Date of Award


Degree Name

Doctor of Philosophy



First Advisor

Dr. Chris Coryn

Second Advisor

Dr. Arlen R. Gullickson

Third Advisor

Dr, Leslie Cooksy


Metaevaluation is the evaluation of evaluation. Metaevaluation may focus particular evaluation cases, evaluation systems, or the discipline overall. Leading scholars within the discipline consider metaevaluation to be a professional imperative, demonstrating that evaluation is a reflexive enterprise. Various criteria have been set forth for what constitutes excellence in evaluation. In the context of educational program evaluation, the dominant criteria are the Program Evaluation Standards, developed by the developed by the Joint Committee on Standards for Educational Evaluation.

There has been widespread acceptance and application of the Program Evaluation Standards, and their use is advocated by major organizations and several of the leading scholars and textbooks in evaluation. Concurrently, metaevaluation has received increasing attention within the evaluation discipline. Despite these two important developments in the field, there has been little empirical study of the Standards and their role in metaevaluation practice. There is an implicit assumption concerning their use as a tool for metaevaluation that comparable judgments about a given evaluation would be reached by different individuals when they use the Standards as criteria for assessing the evaluation's quality. This issue concerns interrater reliability among metaevaluators when they use the Standards as rating criteria. Since reliability is a prerequisite for validity, that is a critical assumption worthy of empirical investigation.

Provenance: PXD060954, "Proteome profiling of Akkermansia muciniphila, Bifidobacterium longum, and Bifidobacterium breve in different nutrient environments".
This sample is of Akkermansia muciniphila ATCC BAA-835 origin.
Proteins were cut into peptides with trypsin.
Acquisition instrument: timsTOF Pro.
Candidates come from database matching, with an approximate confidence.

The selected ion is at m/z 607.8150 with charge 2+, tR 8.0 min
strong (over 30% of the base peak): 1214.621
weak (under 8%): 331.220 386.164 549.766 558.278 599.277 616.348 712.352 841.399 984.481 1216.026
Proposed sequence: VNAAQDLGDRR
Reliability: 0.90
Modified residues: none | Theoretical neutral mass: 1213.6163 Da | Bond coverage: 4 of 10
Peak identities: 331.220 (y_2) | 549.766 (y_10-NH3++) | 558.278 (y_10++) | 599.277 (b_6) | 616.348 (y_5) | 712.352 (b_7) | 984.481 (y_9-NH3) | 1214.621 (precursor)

The legitimacy of this assumption was investigated in this study by having thirty individuals—ten evaluation doctoral students, ten evaluation practitioners, and ten evaluation scholars—rate the same ten program evaluations using the Program Evaluation Standards as criteria. The overall purpose of the study was to assess interrater reliability in this context using multiple measures. The results showed uniformly low interrater reliability, which has direct implications for how metaevaluations should be performed and their results used.

Access Setting

Dissertation-Open Access